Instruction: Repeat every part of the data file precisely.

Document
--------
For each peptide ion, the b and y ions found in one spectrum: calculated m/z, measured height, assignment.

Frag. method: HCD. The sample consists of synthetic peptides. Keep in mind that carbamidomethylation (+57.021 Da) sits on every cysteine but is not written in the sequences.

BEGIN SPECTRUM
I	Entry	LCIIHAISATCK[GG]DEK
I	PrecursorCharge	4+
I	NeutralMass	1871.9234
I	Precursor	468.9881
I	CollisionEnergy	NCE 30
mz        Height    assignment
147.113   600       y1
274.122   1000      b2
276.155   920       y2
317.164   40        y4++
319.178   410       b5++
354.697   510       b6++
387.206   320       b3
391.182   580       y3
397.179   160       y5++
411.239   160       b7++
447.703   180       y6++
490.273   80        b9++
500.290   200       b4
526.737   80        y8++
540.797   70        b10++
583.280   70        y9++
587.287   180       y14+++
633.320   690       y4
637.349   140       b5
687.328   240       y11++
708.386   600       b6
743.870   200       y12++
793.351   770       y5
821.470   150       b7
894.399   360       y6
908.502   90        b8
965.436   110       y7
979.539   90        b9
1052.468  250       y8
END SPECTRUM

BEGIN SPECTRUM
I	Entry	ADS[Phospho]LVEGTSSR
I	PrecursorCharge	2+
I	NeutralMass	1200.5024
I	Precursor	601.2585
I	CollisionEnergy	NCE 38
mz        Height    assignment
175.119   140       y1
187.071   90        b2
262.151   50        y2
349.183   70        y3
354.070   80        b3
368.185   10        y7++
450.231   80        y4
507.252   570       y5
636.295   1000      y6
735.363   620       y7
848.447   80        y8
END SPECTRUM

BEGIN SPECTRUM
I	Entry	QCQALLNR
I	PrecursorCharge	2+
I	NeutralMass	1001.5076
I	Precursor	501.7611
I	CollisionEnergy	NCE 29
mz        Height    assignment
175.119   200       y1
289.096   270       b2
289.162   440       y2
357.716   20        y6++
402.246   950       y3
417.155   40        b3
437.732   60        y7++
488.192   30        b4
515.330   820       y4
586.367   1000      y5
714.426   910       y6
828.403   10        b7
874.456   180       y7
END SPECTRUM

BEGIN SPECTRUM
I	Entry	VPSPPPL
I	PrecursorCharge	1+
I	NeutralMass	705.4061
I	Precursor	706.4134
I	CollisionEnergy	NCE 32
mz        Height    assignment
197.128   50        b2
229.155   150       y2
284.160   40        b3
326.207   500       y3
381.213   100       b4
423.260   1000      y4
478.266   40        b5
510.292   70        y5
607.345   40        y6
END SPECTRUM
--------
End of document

For each peptide ion, the b and y ions found in one spectrum: calculated m/z, measured height, assignment.

Frag. method: HCD. The sample consists of synthetic peptides. Keep in mind that carbamidomethylation (+57.021 Da) sits on every cysteine but is not written in the sequences.

BEGIN SPECTRUM
I	Entry	LCIIHAISATCK[GG]DEK
I	PrecursorCharge	4+
I	NeutralMass	1871.9234
I	Precursor	468.9881
I	CollisionEnergy	NCE 30
mz        Height    assignment
147.113   600       y1
274.122   1000      b2
276.155   920       y2
317.164   40        y4++
319.178   410       b5++
354.697   510       b6++
387.206   320       b3
391.182   580       y3
397.179   160       y5++
411.239   160       b7++
447.703   180       y6++
490.273   80        b9++
500.290   200       b4
526.737   80        y8++
540.797   70        b10++
583.280   70        y9++
587.287   180       y14+++
633.320   690       y4
637.349   140       b5
687.328   240       y11++
708.386   600       b6
743.870   200       y12++
793.351   770       y5
821.470   150       b7
894.399   360       y6
908.502   90        b8
965.436   110       y7
979.539   90        b9
1052.468  250       y8
END SPECTRUM

BEGIN SPECTRUM
I	Entry	ADS[Phospho]LVEGTSSR
I	PrecursorCharge	2+
I	NeutralMass	1200.5024
I	Precursor	601.2585
I	CollisionEnergy	NCE 38
mz        Height    assignment
175.119   140       y1
187.071   90        b2
262.151   50        y2
349.183   70        y3
354.070   80        b3
368.185   10        y7++
450.231   80        y4
507.252   570       y5
636.295   1000      y6
735.363   620       y7
848.447   80        y8
END SPECTRUM

BEGIN SPECTRUM
I	Entry	QCQALLNR
I	PrecursorCharge	2+
I	NeutralMass	1001.5076
I	Precursor	501.7611
I	CollisionEnergy	NCE 29
mz        Height    assignment
175.119   200       y1
289.096   270       b2
289.162   440       y2
357.716   20        y6++
402.246   950       y3
417.155   40        b3
437.732   60        y7++
488.192   30        b4
515.330   820       y4
586.367   1000      y5
714.426   910       y6
828.403   10        b7
874.456   180       y7
END SPECTRUM

BEGIN SPECTRUM
I	Entry	VPSPPPL
I	PrecursorCharge	1+
I	NeutralMass	705.4061
I	Precursor	706.4134
I	CollisionEnergy	NCE 32
mz        Height    assignment
197.128   50        b2
229.155   150       y2
284.160   40        b3
326.207   500       y3
381.213   100       b4
423.260   1000      y4
478.266   40        b5
510.292   70        y5
607.345   40        y6
END SPECTRUM